Gordon was later revised a bit to turn him into London and North Eastern Railway (LNER) A3 Pacific, the same design as the famous "Flying Scotsman". There was a train by that name that ran from King's Cross in London to Edinburgh for many years. It was pulled by various engines at different times. The one refered to in the Thomas stories, which was itself named "Flying Scotsman" made a record-breaking run on November 30, 1934, where it managed an average speed of 80 mph over a distance of 250 miles. For a short part of this run, it's speed exceeded 100 mph. The Flying Scotsman has been restored and is now in the British Railway museum.

For later engines, Awdry was careful to supply his illustrators with models that they were supposed to match. Toby was based on the Wisbech tram. Duck is a C. B. Collett's 57xx class pannier tank engine. Donald and Douglas are members of the "812" Caledonia class of 1899. For a detailed identification and rather entertaining guide to all the engines, see this excellent page.

Skarloey's narrow-gauge railway, and all the engines on it, are closely modeled on the Tallylyn Railway in Wales, which is still alive and well, carrying tourists along at the leasurely pace of nine miles per hour. Talyllyn, the model for Skarloey, and Dolgoch, the model for Rheneas, are still in operation there.

Many of the non-Sodor railway engines that appear in the original stories are, like the Flying Scotsman, real engines. Stepney really was the first engine obtained by the Bluebell Railway, a real railway preservation society. He is still in operation.

The City of Truro is claimed to have been the first steam engine to exceed 100 mph, on May 9, 1904. This was not well documented and not everyone believes it really achieved 100 mph 30 years before the "Flying Scotsman" set that record. It has recently been restored to working order.

Steam Engines and Diesels

Diesel engines sometimes appear as the villains in Thomas stories. Steam engines are depicted as more reliable than diesels. Unfortunately, this was Awdry's love for steam engines speaking. Of course, at first steam engines were an old and established technology, while diesels were new and probably needed some kinks worked out. But ultimately, there was a good reasons why steam-powered locomotives were abandoned in favor of diesel engines - they were much cheaper to operate.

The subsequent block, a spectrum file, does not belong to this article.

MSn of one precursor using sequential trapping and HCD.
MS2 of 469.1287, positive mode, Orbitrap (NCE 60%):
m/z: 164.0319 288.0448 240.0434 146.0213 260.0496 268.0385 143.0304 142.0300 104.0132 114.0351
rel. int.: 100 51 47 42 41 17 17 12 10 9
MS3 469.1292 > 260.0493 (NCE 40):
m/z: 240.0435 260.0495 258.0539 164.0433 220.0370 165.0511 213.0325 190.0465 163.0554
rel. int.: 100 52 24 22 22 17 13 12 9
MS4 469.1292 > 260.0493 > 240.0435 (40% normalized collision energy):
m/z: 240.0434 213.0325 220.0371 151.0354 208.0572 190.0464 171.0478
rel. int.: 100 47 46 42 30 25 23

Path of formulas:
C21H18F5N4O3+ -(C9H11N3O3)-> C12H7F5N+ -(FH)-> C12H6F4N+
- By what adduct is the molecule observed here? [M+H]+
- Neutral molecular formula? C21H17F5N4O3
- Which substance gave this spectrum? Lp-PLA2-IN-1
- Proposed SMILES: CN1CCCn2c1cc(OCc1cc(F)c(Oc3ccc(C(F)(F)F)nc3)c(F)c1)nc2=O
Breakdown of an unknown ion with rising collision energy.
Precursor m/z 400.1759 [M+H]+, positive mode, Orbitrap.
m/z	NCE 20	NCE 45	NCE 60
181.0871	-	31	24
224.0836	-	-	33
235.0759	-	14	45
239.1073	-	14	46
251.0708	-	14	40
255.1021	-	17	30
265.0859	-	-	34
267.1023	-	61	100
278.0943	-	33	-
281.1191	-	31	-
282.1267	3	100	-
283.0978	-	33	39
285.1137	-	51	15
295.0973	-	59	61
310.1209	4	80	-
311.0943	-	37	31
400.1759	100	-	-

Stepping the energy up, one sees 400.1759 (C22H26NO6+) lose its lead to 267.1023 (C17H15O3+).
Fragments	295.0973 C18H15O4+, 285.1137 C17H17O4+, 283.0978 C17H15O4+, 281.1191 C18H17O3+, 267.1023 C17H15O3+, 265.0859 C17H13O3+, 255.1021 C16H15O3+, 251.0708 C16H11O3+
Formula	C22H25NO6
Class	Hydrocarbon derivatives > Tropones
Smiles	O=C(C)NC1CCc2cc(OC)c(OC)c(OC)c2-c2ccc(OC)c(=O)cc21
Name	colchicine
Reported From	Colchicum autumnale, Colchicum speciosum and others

Diesel engines were generally more efficient, using less fuel. They also used vastly less water - just a bit for cooling. Water may not seem like an expensive commodity, but when you switch to diesel, you no longer need to maintain all those water towers along the tracks, or stop frequently to refill your water tanks. This was a very substantial savings.

Maintenance was also a important issue. As I've mentioned before, steam engines were typically only available to work half the time. Diesels are available for work 90% of the time or more. That means much less money spent on maintenance work, and you don't need to have as many engines because half of them aren't in the shop at any given time. Diesel engines also vibrate much less than steam engines. This reduced wear on tracks, further reducing maintanence costs.

The first diesels were not as nearly powerful as the best steam engines of the time, but they had a compensating advantage - it was much easier to have multiple diesel engines pulling the same train. If you try this with a steam engine, you need a full crew in each engine, but with diesels you can slave one engine to the other, so one engineer can control all the engines. Some diesel engines were even built without cabs, to be used only in combination with a cab engine. Thus it became easy to match the power of a steam engine with diesels simply by using as many as the job required. And, of course, as time passed diesels grew steadily more powerful.